Good morning. Welcome to the Boardroom of the National Transportation Safety Board. I am Debbie Hersman, and it is my privilege to serve as the Chairman of the NTSB. Joining me are my fellow Board members: Vice Chairman Chris Hart, Member Robert Sumwalt, Member Mark Rosekind, and Member Earl Weener. Let me recognize Member Rosekind for his outstanding service as the spokesperson for the NTSB's on-scene investigative activities.
Today, we meet in open session, as required by the Government in Sunshine Act, to consider an accident in which a parade float carrying U.S. veterans and their spouses was struck by a freight train at a highway-railroad grade crossing in Midland, Texas. Tragically, four veterans were killed, and more than eleven others were injured, many of them seriously.
On behalf of my fellow Board members and the entire NTSB staff, I offer our deepest condolences to the families, friends and colleagues of the four veterans who lost their lives in this accident. We know that nothing can replace the loss of your loved ones; and for others, some suffering life-altering injuries, your lives will never be the same. But our hope is that the findings and recommendations we issue today will help prevent similar occurrences in the future.
In reviewing the circumstances of this accident, I noted the photograph of the heavily damaged parade float - and the banner hanging from the front bumper that read, â€œHeroes on Board.â€ While most us here at the NTSB never had the honor of meeting these servicemen, following the accident we read some of the stories describing their lives. They were loving and well-loved husbands and fathers. And, they were proud members of the military who were all honored for their service. These men sacrificed greatly for our country. And while they survived gunshots, explosions and grenade attacks while serving overseas, each had sustained life-altering or disabling injuries.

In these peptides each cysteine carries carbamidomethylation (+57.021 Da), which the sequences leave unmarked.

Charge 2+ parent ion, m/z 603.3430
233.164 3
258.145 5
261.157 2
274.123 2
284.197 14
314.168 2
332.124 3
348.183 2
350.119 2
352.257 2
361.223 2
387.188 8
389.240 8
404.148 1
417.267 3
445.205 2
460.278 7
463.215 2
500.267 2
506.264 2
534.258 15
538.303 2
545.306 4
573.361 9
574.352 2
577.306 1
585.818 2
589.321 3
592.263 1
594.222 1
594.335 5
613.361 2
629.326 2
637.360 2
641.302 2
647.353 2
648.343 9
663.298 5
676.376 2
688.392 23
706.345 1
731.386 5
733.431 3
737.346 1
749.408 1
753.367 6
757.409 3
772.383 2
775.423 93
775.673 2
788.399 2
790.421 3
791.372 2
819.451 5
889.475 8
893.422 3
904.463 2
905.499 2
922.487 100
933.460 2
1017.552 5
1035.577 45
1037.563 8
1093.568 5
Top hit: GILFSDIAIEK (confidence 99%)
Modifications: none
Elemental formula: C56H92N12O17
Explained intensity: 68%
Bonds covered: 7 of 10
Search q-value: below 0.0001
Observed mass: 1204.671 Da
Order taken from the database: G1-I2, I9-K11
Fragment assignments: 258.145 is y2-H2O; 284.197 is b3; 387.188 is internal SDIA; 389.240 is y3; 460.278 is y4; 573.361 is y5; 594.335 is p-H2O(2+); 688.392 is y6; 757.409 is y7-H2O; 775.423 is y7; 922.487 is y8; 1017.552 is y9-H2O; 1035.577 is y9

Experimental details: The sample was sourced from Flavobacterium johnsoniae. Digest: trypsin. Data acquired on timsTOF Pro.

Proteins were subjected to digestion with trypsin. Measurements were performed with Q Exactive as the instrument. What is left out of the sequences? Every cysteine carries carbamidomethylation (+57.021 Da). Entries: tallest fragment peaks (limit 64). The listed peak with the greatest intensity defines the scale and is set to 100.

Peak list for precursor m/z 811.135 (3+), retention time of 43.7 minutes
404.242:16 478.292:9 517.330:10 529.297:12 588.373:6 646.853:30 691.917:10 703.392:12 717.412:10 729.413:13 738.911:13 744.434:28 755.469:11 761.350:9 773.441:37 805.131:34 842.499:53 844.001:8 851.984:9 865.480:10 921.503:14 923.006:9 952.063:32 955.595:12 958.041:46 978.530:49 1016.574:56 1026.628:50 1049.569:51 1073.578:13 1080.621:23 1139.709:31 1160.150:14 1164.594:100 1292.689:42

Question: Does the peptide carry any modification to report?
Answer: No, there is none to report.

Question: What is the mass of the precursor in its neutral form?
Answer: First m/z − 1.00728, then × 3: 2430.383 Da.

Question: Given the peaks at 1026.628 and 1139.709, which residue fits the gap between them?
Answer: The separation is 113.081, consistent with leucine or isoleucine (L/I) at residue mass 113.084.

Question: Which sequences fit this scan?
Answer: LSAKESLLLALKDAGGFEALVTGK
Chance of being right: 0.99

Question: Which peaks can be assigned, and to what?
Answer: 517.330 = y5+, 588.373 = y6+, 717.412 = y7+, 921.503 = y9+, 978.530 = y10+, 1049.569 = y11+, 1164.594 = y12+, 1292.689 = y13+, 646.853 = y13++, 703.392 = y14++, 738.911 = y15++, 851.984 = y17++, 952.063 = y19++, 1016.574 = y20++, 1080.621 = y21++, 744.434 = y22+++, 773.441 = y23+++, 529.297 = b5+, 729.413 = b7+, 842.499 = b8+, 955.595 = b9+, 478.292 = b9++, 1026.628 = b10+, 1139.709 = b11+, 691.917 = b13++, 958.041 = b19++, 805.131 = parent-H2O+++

Last week, Don Karol, our Director of the Office of Highway Safety, visited Midland, Texas. He saw firsthand how the community is dedicated to keeping alive the memory of these heroes and remembering what happened on November 15, 2012. Our role at the NTSB is to look closely at the circumstances that led to this accident. By understanding the causes, we can help other communities make sure something like this never happens again.
Today, we will hear details about the planning and carry-out of the parade that occurred. While much of the discussion will focus on safety precautions that were not implemented by the parade organizer or the city of Midland, our purpose is not to assign blame. We are here to find answers to the question: How can safety be improved at parades and other special events, not just in Midland, but in counties and cities across the nation?
Parade accidents, while relatively rare, can occur anywhere. To supplement our investigation of the Midland accident, staff looked at three other parade accidents that occurred during the past six months.
The first occurred in May of this year and involved an 87 year-old man who lost control of his vehicle while participating in a parade in Damascus, Virginia. Two people were seriously injured, and some 60 others suffered minor injuries.
The other two accidents occurred on the Fourth of July. During a parade in Bangor, Maine, an antique fire truck experienced brake problems while traveling downhill and collided with a farm tractor that was traveling ahead. The tractor operator was struck and killed by the fire truck. And, in Edmond, Oklahoma, a child who either fell or jumped off of a trailer that was traveling in the parade, was run over and killed. Without a doubt, there are lessons in all of these unfortunate events, and I look forward to hearing what our team has learned.
Dr. Mayer, will you please introduce the staff.